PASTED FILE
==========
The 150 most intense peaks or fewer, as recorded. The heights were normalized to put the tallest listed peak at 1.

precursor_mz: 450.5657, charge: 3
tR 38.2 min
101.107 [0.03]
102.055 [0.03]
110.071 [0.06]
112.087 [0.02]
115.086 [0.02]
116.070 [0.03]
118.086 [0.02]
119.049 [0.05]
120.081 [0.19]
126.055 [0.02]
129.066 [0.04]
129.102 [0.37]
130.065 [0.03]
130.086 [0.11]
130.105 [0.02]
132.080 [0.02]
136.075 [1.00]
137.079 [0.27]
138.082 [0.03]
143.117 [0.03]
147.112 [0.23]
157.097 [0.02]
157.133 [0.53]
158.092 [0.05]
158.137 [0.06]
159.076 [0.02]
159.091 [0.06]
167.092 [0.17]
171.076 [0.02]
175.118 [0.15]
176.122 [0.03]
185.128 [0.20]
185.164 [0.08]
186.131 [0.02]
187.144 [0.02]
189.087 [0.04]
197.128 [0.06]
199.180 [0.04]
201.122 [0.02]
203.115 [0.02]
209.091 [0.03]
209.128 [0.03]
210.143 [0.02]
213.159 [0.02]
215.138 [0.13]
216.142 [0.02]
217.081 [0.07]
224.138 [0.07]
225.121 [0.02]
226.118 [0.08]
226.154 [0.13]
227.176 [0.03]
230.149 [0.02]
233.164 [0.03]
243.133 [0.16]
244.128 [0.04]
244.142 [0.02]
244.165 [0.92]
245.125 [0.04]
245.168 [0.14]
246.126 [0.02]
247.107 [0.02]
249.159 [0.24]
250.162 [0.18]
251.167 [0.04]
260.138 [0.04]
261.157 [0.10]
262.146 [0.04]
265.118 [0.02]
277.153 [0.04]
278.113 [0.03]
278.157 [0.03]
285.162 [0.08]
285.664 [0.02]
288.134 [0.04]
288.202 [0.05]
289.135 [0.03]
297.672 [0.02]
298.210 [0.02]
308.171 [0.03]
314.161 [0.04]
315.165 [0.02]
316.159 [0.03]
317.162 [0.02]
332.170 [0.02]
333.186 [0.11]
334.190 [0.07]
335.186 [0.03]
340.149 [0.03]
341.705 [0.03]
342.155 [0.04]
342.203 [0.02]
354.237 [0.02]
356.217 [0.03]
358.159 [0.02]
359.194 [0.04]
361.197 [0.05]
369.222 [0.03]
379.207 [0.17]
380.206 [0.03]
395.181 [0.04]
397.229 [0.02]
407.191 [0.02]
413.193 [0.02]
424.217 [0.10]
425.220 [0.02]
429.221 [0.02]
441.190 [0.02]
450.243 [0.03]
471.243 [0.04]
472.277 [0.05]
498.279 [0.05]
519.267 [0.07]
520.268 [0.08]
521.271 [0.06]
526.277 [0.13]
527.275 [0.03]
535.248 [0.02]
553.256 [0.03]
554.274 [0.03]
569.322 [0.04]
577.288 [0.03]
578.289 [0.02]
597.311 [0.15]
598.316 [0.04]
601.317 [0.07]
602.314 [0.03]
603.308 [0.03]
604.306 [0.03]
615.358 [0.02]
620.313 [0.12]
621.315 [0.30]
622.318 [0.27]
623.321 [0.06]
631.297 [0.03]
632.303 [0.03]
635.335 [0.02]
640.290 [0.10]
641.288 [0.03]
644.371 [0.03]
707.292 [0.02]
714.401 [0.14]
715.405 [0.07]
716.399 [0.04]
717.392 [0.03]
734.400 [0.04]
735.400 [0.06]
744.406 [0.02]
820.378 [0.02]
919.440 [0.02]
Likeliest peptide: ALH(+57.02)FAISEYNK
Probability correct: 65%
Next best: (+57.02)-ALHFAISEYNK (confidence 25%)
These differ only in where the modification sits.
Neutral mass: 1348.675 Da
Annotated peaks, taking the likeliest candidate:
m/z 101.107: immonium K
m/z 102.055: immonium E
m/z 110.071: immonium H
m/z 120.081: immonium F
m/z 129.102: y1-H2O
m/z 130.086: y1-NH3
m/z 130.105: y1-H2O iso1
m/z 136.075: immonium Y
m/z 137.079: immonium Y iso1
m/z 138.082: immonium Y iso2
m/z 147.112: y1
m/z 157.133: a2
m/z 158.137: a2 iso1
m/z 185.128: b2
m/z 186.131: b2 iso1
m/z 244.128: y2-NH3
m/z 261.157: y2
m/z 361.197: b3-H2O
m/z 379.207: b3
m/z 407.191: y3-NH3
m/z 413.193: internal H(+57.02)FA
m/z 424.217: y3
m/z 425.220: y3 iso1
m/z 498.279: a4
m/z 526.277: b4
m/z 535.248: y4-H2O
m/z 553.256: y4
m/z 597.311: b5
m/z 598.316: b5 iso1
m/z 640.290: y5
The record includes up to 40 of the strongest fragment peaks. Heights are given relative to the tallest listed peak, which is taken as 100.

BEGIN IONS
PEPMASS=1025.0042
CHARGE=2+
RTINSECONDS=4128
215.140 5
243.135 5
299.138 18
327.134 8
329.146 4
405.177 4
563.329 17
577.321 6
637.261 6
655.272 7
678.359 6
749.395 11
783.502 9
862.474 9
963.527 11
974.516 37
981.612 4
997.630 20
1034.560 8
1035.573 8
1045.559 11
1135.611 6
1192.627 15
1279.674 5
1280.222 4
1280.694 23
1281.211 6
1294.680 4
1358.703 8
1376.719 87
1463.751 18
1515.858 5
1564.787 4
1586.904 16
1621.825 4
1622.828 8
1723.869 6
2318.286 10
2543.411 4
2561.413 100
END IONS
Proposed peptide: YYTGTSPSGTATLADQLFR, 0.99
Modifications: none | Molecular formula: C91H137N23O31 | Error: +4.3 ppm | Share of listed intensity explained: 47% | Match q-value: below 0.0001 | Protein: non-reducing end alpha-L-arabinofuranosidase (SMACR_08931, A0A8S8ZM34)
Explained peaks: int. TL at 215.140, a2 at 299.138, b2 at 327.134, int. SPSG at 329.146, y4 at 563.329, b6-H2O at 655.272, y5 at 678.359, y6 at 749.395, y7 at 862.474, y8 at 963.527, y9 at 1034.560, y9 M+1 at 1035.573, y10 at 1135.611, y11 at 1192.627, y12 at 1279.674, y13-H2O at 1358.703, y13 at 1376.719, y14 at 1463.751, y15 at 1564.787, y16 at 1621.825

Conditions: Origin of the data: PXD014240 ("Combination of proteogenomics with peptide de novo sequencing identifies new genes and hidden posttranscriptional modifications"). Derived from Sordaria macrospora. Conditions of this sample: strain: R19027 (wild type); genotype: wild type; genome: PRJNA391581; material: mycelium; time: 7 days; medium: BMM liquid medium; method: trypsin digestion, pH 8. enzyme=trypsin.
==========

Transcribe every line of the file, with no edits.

The 150 most intense peaks or fewer, as recorded. The heights were normalized to put the tallest listed peak at 1.

precursor_mz: 450.5657, charge: 3
tR 38.2 min
101.107 [0.03]
102.055 [0.03]
110.071 [0.06]
112.087 [0.02]
115.086 [0.02]
116.070 [0.03]
118.086 [0.02]
119.049 [0.05]
120.081 [0.19]
126.055 [0.02]
129.066 [0.04]
129.102 [0.37]
130.065 [0.03]
130.086 [0.11]
130.105 [0.02]
132.080 [0.02]
136.075 [1.00]
137.079 [0.27]
138.082 [0.03]
143.117 [0.03]
147.112 [0.23]
157.097 [0.02]
157.133 [0.53]
158.092 [0.05]
158.137 [0.06]
159.076 [0.02]
159.091 [0.06]
167.092 [0.17]
171.076 [0.02]
175.118 [0.15]
176.122 [0.03]
185.128 [0.20]
185.164 [0.08]
186.131 [0.02]
187.144 [0.02]
189.087 [0.04]
197.128 [0.06]
199.180 [0.04]
201.122 [0.02]
203.115 [0.02]
209.091 [0.03]
209.128 [0.03]
210.143 [0.02]
213.159 [0.02]
215.138 [0.13]
216.142 [0.02]
217.081 [0.07]
224.138 [0.07]
225.121 [0.02]
226.118 [0.08]
226.154 [0.13]
227.176 [0.03]
230.149 [0.02]
233.164 [0.03]
243.133 [0.16]
244.128 [0.04]
244.142 [0.02]
244.165 [0.92]
245.125 [0.04]
245.168 [0.14]
246.126 [0.02]
247.107 [0.02]
249.159 [0.24]
250.162 [0.18]
251.167 [0.04]
260.138 [0.04]
261.157 [0.10]
262.146 [0.04]
265.118 [0.02]
277.153 [0.04]
278.113 [0.03]
278.157 [0.03]
285.162 [0.08]
285.664 [0.02]
288.134 [0.04]
288.202 [0.05]
289.135 [0.03]
297.672 [0.02]
298.210 [0.02]
308.171 [0.03]
314.161 [0.04]
315.165 [0.02]
316.159 [0.03]
317.162 [0.02]
332.170 [0.02]
333.186 [0.11]
334.190 [0.07]
335.186 [0.03]
340.149 [0.03]
341.705 [0.03]
342.155 [0.04]
342.203 [0.02]
354.237 [0.02]
356.217 [0.03]
358.159 [0.02]
359.194 [0.04]
361.197 [0.05]
369.222 [0.03]
379.207 [0.17]
380.206 [0.03]
395.181 [0.04]
397.229 [0.02]
407.191 [0.02]
413.193 [0.02]
424.217 [0.10]
425.220 [0.02]
429.221 [0.02]
441.190 [0.02]
450.243 [0.03]
471.243 [0.04]
472.277 [0.05]
498.279 [0.05]
519.267 [0.07]
520.268 [0.08]
521.271 [0.06]
526.277 [0.13]
527.275 [0.03]
535.248 [0.02]
553.256 [0.03]
554.274 [0.03]
569.322 [0.04]
577.288 [0.03]
578.289 [0.02]
597.311 [0.15]
598.316 [0.04]
601.317 [0.07]
602.314 [0.03]
603.308 [0.03]
604.306 [0.03]
615.358 [0.02]
620.313 [0.12]
621.315 [0.30]
622.318 [0.27]
623.321 [0.06]
631.297 [0.03]
632.303 [0.03]
635.335 [0.02]
640.290 [0.10]
641.288 [0.03]
644.371 [0.03]
707.292 [0.02]
714.401 [0.14]
715.405 [0.07]
716.399 [0.04]
717.392 [0.03]
734.400 [0.04]
735.400 [0.06]
744.406 [0.02]
820.378 [0.02]
919.440 [0.02]
Likeliest peptide: ALH(+57.02)FAISEYNK
Probability correct: 65%
Next best: (+57.02)-ALHFAISEYNK (confidence 25%)
These differ only in where the modification sits.
Neutral mass: 1348.675 Da
Annotated peaks, taking the likeliest candidate:
m/z 101.107: immonium K
m/z 102.055: immonium E
m/z 110.071: immonium H
m/z 120.081: immonium F
m/z 129.102: y1-H2O
m/z 130.086: y1-NH3
m/z 130.105: y1-H2O iso1
m/z 136.075: immonium Y
m/z 137.079: immonium Y iso1
m/z 138.082: immonium Y iso2
m/z 147.112: y1
m/z 157.133: a2
m/z 158.137: a2 iso1
m/z 185.128: b2
m/z 186.131: b2 iso1
m/z 244.128: y2-NH3
m/z 261.157: y2
m/z 361.197: b3-H2O
m/z 379.207: b3
m/z 407.191: y3-NH3
m/z 413.193: internal H(+57.02)FA
m/z 424.217: y3
m/z 425.220: y3 iso1
m/z 498.279: a4
m/z 526.277: b4
m/z 535.248: y4-H2O
m/z 553.256: y4
m/z 597.311: b5
m/z 598.316: b5 iso1
m/z 640.290: y5
The record includes up to 40 of the strongest fragment peaks. Heights are given relative to the tallest listed peak, which is taken as 100.

BEGIN IONS
PEPMASS=1025.0042
CHARGE=2+
RTINSECONDS=4128
215.140 5
243.135 5
299.138 18
327.134 8
329.146 4
405.177 4
563.329 17
577.321 6
637.261 6
655.272 7
678.359 6
749.395 11
783.502 9
862.474 9
963.527 11
974.516 37
981.612 4
997.630 20
1034.560 8
1035.573 8
1045.559 11
1135.611 6
1192.627 15
1279.674 5
1280.222 4
1280.694 23
1281.211 6
1294.680 4
1358.703 8
1376.719 87
1463.751 18
1515.858 5
1564.787 4
1586.904 16
1621.825 4
1622.828 8
1723.869 6
2318.286 10
2543.411 4
2561.413 100
END IONS
Proposed peptide: YYTGTSPSGTATLADQLFR, 0.99
Modifications: none | Molecular formula: C91H137N23O31 | Error: +4.3 ppm | Share of listed intensity explained: 47% | Match q-value: below 0.0001 | Protein: non-reducing end alpha-L-arabinofuranosidase (SMACR_08931, A0A8S8ZM34)
Explained peaks: int. TL at 215.140, a2 at 299.138, b2 at 327.134, int. SPSG at 329.146, y4 at 563.329, b6-H2O at 655.272, y5 at 678.359, y6 at 749.395, y7 at 862.474, y8 at 963.527, y9 at 1034.560, y9 M+1 at 1035.573, y10 at 1135.611, y11 at 1192.627, y12 at 1279.674, y13-H2O at 1358.703, y13 at 1376.719, y14 at 1463.751, y15 at 1564.787, y16 at 1621.825

Conditions: Origin of the data: PXD014240 ("Combination of proteogenomics with peptide de novo sequencing identifies new genes and hidden posttranscriptional modifications"). Derived from Sordaria macrospora. Conditions of this sample: strain: R19027 (wild type); genotype: wild type; genome: PRJNA391581; material: mycelium; time: 7 days; medium: BMM liquid medium; method: trypsin digestion, pH 8. enzyme=trypsin.